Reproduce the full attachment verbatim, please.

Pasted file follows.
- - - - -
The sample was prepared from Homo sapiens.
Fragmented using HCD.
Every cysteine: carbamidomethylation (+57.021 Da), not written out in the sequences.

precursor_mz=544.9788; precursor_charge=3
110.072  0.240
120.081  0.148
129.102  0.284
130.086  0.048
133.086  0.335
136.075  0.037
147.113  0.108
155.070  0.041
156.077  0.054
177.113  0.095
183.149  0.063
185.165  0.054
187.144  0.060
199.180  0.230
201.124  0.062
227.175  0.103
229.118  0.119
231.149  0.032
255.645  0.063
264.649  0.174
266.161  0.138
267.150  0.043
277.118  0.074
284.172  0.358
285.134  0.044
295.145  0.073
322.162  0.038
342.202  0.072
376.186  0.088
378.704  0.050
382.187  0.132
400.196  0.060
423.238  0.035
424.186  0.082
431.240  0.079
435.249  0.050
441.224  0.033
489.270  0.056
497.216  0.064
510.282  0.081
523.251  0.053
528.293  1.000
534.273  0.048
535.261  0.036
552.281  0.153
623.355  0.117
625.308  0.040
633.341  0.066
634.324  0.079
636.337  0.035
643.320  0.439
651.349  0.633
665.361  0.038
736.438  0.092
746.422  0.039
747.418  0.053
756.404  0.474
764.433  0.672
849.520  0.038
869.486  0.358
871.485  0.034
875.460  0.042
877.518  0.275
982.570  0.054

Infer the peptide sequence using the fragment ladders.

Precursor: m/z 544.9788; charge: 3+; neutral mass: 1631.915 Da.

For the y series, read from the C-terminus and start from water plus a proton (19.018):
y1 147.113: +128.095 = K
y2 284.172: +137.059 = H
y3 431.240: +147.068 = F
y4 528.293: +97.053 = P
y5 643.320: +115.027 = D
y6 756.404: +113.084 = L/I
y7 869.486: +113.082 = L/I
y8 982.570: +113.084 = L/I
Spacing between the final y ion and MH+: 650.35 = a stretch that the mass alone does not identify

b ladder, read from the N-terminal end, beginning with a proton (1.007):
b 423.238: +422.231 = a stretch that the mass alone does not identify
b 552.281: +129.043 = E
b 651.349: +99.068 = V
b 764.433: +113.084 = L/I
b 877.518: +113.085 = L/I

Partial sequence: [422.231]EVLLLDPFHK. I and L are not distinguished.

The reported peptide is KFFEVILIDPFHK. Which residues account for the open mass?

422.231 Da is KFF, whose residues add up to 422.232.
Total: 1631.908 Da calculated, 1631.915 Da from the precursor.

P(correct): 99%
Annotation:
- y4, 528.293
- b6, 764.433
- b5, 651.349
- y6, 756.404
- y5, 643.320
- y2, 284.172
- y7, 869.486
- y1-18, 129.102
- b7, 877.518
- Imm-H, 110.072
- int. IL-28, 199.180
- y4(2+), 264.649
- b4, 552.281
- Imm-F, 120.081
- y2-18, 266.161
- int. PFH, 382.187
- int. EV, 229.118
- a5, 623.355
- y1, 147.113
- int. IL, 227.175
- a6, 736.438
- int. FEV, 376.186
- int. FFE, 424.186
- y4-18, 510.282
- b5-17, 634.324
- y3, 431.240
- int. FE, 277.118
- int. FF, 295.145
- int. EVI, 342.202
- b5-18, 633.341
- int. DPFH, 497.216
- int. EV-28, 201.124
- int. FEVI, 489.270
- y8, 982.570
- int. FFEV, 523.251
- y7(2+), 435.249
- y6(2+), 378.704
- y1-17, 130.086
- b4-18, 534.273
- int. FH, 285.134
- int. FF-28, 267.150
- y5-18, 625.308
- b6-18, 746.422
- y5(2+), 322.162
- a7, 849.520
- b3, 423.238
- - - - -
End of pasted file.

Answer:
The sample was prepared from Homo sapiens.
Fragmented using HCD.
Every cysteine: carbamidomethylation (+57.021 Da), not written out in the sequences.

precursor_mz=544.9788; precursor_charge=3
110.072  0.240
120.081  0.148
129.102  0.284
130.086  0.048
133.086  0.335
136.075  0.037
147.113  0.108
155.070  0.041
156.077  0.054
177.113  0.095
183.149  0.063
185.165  0.054
187.144  0.060
199.180  0.230
201.124  0.062
227.175  0.103
229.118  0.119
231.149  0.032
255.645  0.063
264.649  0.174
266.161  0.138
267.150  0.043
277.118  0.074
284.172  0.358
285.134  0.044
295.145  0.073
322.162  0.038
342.202  0.072
376.186  0.088
378.704  0.050
382.187  0.132
400.196  0.060
423.238  0.035
424.186  0.082
431.240  0.079
435.249  0.050
441.224  0.033
489.270  0.056
497.216  0.064
510.282  0.081
523.251  0.053
528.293  1.000
534.273  0.048
535.261  0.036
552.281  0.153
623.355  0.117
625.308  0.040
633.341  0.066
634.324  0.079
636.337  0.035
643.320  0.439
651.349  0.633
665.361  0.038
736.438  0.092
746.422  0.039
747.418  0.053
756.404  0.474
764.433  0.672
849.520  0.038
869.486  0.358
871.485  0.034
875.460  0.042
877.518  0.275
982.570  0.054

Infer the peptide sequence using the fragment ladders.

Precursor: m/z 544.9788; charge: 3+; neutral mass: 1631.915 Da.

For the y series, read from the C-terminus and start from water plus a proton (19.018):
y1 147.113: +128.095 = K
y2 284.172: +137.059 = H
y3 431.240: +147.068 = F
y4 528.293: +97.053 = P
y5 643.320: +115.027 = D
y6 756.404: +113.084 = L/I
y7 869.486: +113.082 = L/I
y8 982.570: +113.084 = L/I
Spacing between the final y ion and MH+: 650.35 = a stretch that the mass alone does not identify

b ladder, read from the N-terminal end, beginning with a proton (1.007):
b 423.238: +422.231 = a stretch that the mass alone does not identify
b 552.281: +129.043 = E
b 651.349: +99.068 = V
b 764.433: +113.084 = L/I
b 877.518: +113.085 = L/I

Partial sequence: [422.231]EVLLLDPFHK. I and L are not distinguished.

The reported peptide is KFFEVILIDPFHK. Which residues account for the open mass?

422.231 Da is KFF, whose residues add up to 422.232.
Total: 1631.908 Da calculated, 1631.915 Da from the precursor.

P(correct): 99%
Annotation:
- y4, 528.293
- b6, 764.433
- b5, 651.349
- y6, 756.404
- y5, 643.320
- y2, 284.172
- y7, 869.486
- y1-18, 129.102
- b7, 877.518
- Imm-H, 110.072
- int. IL-28, 199.180
- y4(2+), 264.649
- b4, 552.281
- Imm-F, 120.081
- y2-18, 266.161
- int. PFH, 382.187
- int. EV, 229.118
- a5, 623.355
- y1, 147.113
- int. IL, 227.175
- a6, 736.438
- int. FEV, 376.186
- int. FFE, 424.186
- y4-18, 510.282
- b5-17, 634.324
- y3, 431.240
- int. FE, 277.118
- int. FF, 295.145
- int. EVI, 342.202
- b5-18, 633.341
- int. DPFH, 497.216
- int. EV-28, 201.124
- int. FEVI, 489.270
- y8, 982.570
- int. FFEV, 523.251
- y7(2+), 435.249
- y6(2+), 378.704
- y1-17, 130.086
- b4-18, 534.273
- int. FH, 285.134
- int. FF-28, 267.150
- y5-18, 625.308
- b6-18, 746.422
- y5(2+), 322.162
- a7, 849.520
- b3, 423.238